Several readers have emailed me telling me that I must try Trader Joe’s Dark Chocolate Covered Pretzel Bites. I usually avoid the tubs of TJ’s chocolate goodies in the summer, but things have cooled off and I was hot on their trail.
The tub describes them as Crispy, crunchy, salty pretzels covered with rich dark chocolate and natural sprinkles. Okay, I’m curious what natural sprinkles are. A peek at the ingredients shows that they’re, well, sugar, corn starch and confectioners glaze. I’m guessing that unless sprinkles have some sort of artificial colors, they’re all natural.
The 7 ounce tub sounds generous, but let me just say right now, it’s not enough.
Many of my bites were fused together (enough in different linked chains that I wondered if I could create a Tetris layout). Instead of being panned (tumbled in a drum and coated with chocolate and then a sealing glaze) these are simply dipped so they have a flat spot on the bottom. This is helpful, as it keeps them from rolling around when I pull out a handful and put them on my desk. Each little bite is about the size of a plump garbanzo bean or hazelnut.
The chocolate looks especially dark and the ingredients shows that this is pretty good stuff; it even has real vanilla in it but does have some milk fat (sorry vegans, the confectioners glaze already spoiled this as a treat for you).
The tub smells smoky and sweet with a little hint of malt from the baked pretzels.
The chocolate melts easily and is smooth and creamy but has a dry and slightly bitter finish. The pretzels are crunchy and have a liberal dose of crunchy salt on them that’s echoed by the sweet crunch of the nonpariels.
At first I thought the sprinkles were silly, that they got in the way of the simplicity of the crunch and creamy components. But then I picked out some that had fewer crunchies on them and didn’t find them as satisfying ... maybe it’s just the little extra bit of sugar that puts it all together. Something about hitting a little crunch in your mouth and having this anticipation - will it be sweet or salty?
I love chocolate covered pretzels and this format is great. The issue I have with larger pretzels covered with chocolate is biting into it can make a mess, the pretzels make crumbs and the chocolate can crack and flake off. These go straight in the mouth whole, either one at a time or two or three even to make a mouthful. As a chocolate treat for someone who’s minding calories, the fact that there’s a large pretzel component there keeps the calories per ounce much lower than most chocolate candies.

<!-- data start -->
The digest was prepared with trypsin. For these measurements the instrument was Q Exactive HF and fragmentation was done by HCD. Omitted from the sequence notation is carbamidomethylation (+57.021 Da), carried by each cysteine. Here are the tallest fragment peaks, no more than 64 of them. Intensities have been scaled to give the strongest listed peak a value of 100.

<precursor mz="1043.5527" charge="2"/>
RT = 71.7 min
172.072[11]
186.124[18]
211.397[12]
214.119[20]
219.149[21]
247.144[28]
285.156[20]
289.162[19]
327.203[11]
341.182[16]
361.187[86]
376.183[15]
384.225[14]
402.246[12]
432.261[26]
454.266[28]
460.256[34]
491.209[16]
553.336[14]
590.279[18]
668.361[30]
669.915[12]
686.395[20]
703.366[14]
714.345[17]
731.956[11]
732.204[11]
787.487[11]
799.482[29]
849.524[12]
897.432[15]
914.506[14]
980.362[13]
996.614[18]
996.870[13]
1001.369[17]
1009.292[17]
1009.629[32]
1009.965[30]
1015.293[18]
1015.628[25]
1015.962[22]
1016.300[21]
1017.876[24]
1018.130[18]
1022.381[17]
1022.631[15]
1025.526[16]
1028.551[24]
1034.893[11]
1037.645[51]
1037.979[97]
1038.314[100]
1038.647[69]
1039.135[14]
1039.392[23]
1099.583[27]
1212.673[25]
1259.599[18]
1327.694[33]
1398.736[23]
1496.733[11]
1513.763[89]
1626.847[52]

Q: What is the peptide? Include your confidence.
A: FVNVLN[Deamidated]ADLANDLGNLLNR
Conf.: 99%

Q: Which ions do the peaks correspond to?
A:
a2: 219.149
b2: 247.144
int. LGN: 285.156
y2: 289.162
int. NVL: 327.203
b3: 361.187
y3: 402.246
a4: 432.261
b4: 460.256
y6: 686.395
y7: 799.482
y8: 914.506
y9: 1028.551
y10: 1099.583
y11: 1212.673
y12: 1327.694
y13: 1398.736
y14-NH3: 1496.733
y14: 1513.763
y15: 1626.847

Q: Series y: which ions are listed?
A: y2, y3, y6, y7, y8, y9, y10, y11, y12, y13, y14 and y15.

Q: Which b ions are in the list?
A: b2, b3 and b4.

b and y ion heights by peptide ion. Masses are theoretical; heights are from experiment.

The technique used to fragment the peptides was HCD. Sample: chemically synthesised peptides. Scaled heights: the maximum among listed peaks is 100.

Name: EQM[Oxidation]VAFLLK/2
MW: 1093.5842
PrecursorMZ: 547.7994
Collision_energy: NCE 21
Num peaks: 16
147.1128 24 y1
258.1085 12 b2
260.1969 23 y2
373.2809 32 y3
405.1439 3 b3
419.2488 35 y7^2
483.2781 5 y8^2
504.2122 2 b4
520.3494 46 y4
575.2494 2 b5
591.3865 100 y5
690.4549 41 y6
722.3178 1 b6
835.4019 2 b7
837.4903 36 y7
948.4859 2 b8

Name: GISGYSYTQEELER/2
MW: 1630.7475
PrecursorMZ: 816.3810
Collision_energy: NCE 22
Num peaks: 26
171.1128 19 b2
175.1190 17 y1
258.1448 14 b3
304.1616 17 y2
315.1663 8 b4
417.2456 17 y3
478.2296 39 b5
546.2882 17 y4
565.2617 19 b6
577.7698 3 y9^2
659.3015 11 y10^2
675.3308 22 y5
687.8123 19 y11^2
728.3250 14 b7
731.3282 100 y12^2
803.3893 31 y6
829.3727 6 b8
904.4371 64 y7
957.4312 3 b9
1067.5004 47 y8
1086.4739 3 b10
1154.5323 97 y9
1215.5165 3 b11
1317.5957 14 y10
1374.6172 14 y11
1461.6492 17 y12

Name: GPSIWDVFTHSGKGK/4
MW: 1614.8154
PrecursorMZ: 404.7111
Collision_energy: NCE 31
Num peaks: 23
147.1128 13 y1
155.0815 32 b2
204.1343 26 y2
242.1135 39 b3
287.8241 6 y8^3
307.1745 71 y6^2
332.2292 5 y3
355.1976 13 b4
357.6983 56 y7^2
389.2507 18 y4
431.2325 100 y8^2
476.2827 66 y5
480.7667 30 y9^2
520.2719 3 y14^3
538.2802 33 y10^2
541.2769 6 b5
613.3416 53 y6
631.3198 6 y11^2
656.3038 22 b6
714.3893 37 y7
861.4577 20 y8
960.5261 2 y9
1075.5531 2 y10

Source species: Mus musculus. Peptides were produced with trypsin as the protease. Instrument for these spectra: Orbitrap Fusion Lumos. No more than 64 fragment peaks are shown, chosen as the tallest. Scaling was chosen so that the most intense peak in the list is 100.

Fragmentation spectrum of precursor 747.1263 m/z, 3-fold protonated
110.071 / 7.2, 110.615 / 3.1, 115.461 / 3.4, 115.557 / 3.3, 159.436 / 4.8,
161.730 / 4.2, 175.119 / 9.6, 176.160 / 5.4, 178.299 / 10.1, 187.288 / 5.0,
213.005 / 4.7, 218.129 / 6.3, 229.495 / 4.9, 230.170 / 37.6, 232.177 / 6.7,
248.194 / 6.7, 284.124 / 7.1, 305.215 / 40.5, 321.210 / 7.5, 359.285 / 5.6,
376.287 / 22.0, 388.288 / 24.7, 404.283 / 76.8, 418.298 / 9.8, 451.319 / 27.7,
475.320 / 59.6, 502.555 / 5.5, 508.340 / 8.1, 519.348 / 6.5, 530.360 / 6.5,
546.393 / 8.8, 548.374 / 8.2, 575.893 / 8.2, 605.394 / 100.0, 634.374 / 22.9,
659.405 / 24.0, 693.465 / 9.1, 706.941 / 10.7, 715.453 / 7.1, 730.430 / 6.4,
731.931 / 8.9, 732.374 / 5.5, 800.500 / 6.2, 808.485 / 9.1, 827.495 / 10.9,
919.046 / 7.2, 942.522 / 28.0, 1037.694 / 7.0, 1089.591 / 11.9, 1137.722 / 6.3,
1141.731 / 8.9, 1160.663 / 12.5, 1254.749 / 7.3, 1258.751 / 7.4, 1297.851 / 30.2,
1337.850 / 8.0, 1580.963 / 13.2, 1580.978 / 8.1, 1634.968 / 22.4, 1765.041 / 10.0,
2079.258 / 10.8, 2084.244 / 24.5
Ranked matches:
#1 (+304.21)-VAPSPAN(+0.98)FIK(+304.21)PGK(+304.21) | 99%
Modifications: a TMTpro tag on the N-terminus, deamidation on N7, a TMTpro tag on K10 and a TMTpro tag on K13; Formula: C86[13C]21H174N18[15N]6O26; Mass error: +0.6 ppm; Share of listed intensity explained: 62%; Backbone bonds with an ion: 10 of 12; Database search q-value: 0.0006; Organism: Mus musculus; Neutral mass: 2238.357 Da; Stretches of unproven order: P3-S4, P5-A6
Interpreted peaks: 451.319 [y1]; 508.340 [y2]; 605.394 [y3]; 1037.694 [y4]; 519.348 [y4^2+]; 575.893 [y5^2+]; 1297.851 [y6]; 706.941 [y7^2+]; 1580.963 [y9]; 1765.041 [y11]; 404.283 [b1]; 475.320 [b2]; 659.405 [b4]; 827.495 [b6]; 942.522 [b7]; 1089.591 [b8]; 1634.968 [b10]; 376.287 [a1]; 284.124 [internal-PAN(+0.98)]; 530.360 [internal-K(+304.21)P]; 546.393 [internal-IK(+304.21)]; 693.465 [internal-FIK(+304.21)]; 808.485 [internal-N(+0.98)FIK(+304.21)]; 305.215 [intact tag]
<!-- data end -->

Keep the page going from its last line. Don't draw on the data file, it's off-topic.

My only major misgiving here is that it’s easy to eat the whole tub at once, so mind your portion control - maybe put a small handful in a little baggie or else you’ll find yourself mystified that there’s an empty tub sitting on your lap at the movies. (But is that really Trader Joe’s fault?)
UPDATE 2/9/2009: Trader Joe’s has stopped carrying these but I tracked down the manufacturer. They’re at Chocolate Potpourri and called Chocolate Pretzel Balls and are available in milk, dark and white.
Wednesday, September 17, 2008
Morinaga has created a huge array of flavors of their popular Japanese HiCHEW candies. Most of their standard flavors can be found easily in the United States and Canada. I’ve spotted them in convenience stores, Target, Cost Plus World Market and of course specialty grocers. The most recent one I picked up was Aloe Yogurt on a trip to Little Tokyo.
Depending on where I pick up my Japanese candy, sometimes the label has a translation on it (a sticker applied by the importer). In this case it went like this:
As an American, I have very little experience with aloe as a flavor. I’ve had prickly pear but eating aloe isn’t really something I’ve considered. It’s for soothing sunburn. While I’ve seen aloe vera juice at health food stores, I’ve certainly never seen Aloe Yogurt.
Most HiCHEW have a white chew outside and a lightly colored chew in the center. In this case it was all the same color, or so subtle I couldn’t tell.
The chew is smooth and latexy - a little bouncy and not the least bit sticky. It’s kind of like chewing gum except that it slowly dissolves. It’s a bit creamier than some of the straight fruit flavors. I credit the milk sauce for that.
The flavor is mild, a little citrusy and tangy, it reminds me more of Ramune (lemon soda) than yogurt or aloe. It’s fresh but that fresh taste also reminds me of bathroom cleaner - it’s a little too much like it’s covering something up than actually cleaning anything.
Overall, not my favorite HiCHEW. I think I’ll stick to the fruit flavors. I enjoy real yogurt, but I’m finding that I’m not that keen on yogurt inspired candy. (Including those “yogurt covered dried fruit” things from the bulk bins at health food stores.) But your mileage may vary.